Calculating the Individual Recovery Rebate from the CARES Act

As part of the recently-passed massive Coronavirus Aid, Relief, and Economic Security (CARES) Act, taxpayers will receive a direct stimulus payment within the coming weeks. This one-time remittance is based on an individual’s 2019 adjusted gross income and is considered an advance payment of a refundable credit. If the taxpayer has not yet filed their 2019 tax return, the IRS will use their 2018 adjusted gross income to calculate their allowable credit.

Full terms of the rebate are discussed in §2201 of the CARES Act. Guidance on recovery rebates has also been issued by several Senators, including Ohio Senator Chuck Grassley, who co-authored the legislation. We’re answering some of the most common questions about the recovery rebate below, including who’s eligible, amounts and questions about dependents.

Rebate amounts and qualifications
Every United States resident or citizen who filed a tax return in 2018 or 2019 may be eligible to receive a recovery rebate under the CARES Act. Filers are eligible for a $1,200 rebate according to the following gross adjusted income parameters:

  • $75,000 or less for single or married filing separately
  • $112,500 or less for head of household filers
  • $150,000 or less for married filing jointly

Individuals with no requirement to file a tax return also qualify for a rebate, provided they aren’t claimed as a dependent of another taxpayer and have a work-eligible Social Security Number (SSN). This includes seniors receiving social security, veterans on disability and similar. The IRS is not requiring those individuals to file a 2019 tax return to receive the credit. For filers exceeding the income thresholds above, recovery rebates decrease by $5 for every $100 of adjusted gross income:

  • $99,000 maximum for single or married filing single with no children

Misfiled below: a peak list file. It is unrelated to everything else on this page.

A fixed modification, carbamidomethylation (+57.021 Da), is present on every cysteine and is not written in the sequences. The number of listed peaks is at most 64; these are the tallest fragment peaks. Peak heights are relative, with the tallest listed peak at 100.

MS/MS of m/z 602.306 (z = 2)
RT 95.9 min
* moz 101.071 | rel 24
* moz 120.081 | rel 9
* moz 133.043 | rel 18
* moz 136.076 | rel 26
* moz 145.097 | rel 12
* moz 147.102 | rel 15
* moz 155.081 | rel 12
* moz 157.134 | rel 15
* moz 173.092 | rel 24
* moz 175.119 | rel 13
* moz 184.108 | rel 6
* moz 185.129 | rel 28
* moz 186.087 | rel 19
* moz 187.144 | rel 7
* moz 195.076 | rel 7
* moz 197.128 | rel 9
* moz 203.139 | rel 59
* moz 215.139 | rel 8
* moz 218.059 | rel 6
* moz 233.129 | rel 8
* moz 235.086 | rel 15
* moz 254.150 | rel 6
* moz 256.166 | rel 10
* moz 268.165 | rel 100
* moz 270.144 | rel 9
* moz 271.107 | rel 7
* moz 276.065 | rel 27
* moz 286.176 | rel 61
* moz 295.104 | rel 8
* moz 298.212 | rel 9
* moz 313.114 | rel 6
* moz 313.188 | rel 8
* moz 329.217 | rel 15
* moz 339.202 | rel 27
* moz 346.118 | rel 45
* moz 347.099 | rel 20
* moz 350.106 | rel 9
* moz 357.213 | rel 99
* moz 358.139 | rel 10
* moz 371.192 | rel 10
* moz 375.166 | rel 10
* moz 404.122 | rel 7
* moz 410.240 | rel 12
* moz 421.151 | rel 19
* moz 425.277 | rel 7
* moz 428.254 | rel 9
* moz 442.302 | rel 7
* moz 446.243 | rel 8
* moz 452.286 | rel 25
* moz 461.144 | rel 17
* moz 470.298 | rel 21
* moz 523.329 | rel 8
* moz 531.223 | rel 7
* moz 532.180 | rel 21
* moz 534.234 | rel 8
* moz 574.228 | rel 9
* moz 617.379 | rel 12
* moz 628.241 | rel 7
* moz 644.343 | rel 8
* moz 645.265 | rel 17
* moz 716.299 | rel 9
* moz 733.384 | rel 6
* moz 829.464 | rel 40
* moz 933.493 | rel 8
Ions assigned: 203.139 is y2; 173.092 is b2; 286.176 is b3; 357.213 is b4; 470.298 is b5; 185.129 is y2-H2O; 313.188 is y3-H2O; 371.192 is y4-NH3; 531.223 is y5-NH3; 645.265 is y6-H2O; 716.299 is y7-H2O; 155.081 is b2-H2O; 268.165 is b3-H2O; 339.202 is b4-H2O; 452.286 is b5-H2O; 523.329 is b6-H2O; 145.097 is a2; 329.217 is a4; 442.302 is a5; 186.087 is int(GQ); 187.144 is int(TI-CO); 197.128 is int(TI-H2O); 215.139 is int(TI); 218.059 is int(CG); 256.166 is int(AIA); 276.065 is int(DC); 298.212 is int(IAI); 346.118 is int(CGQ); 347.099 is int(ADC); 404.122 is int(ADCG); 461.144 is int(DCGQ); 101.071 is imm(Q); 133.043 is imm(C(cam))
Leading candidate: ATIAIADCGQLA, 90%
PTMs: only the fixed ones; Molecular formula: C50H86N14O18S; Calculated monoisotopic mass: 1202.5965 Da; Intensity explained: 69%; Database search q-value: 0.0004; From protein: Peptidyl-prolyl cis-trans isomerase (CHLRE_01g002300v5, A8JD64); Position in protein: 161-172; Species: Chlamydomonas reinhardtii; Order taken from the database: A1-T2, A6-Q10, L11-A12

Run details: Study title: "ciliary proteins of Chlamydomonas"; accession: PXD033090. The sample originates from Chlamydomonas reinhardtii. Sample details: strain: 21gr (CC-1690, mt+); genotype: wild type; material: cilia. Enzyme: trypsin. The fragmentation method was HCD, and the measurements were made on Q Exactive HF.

• $146,500 maximum for head of household filers with no children
  • $198,000 maximum for married filing jointly with no children

To estimate the amount of your rebate, please use this simple calculator. You can also refer to the graph below, provided by the Tax Foundation.

How are dependents qualified?
Taxpayers are eligible for an additional $500 per qualifying child. A typical family of four is eligible for a $3,400 recovery rebate; household incomes for a family of four exceeding $218,000 would not be eligible to receive a rebate.

A qualifying child is considered to be any child under the age of 17, claimed as a dependent on another’s taxes. Dependents age 17 or overdo not qualify for a $500 additional rebate. Those who file a tax return but are considered a dependent of another—like a college student—are not eligible for a rebate.

What if I don’t qualify?
If your gross adjusted income in 2019 (or 2018 if you have not yet filed) exceeded eligibility levels, you may still receive a partial rebate based on your 2020 tax return. This rebate acts as an advance on a tax credit against your 2020 tax return. If your income is lower in 2020, you’ll be refunded the additional credit or can apply it to reduce your tax liability when you file next year’s tax return. Conversely, overpayments due to higher 2020 income won’t be clawed back.

How do I receive my rebate?
Most taxpayers don’t need to do anything. Recovery rebate checks will be direct-deposited using bank information from the 2019 or 2018 tax return or issued via check in the same fashion as a tax return. Currently there is no deadline on issuance of recovery rebates; however it’s likely we’ll see them mid-to-late April. The IRS also promises to provide a web-based portal for individuals to provide their banking information to the IRS online.

Individuals who haven’t filed a 2018 or 2019 tax return are encouraged to do so as soon as possible.×577.png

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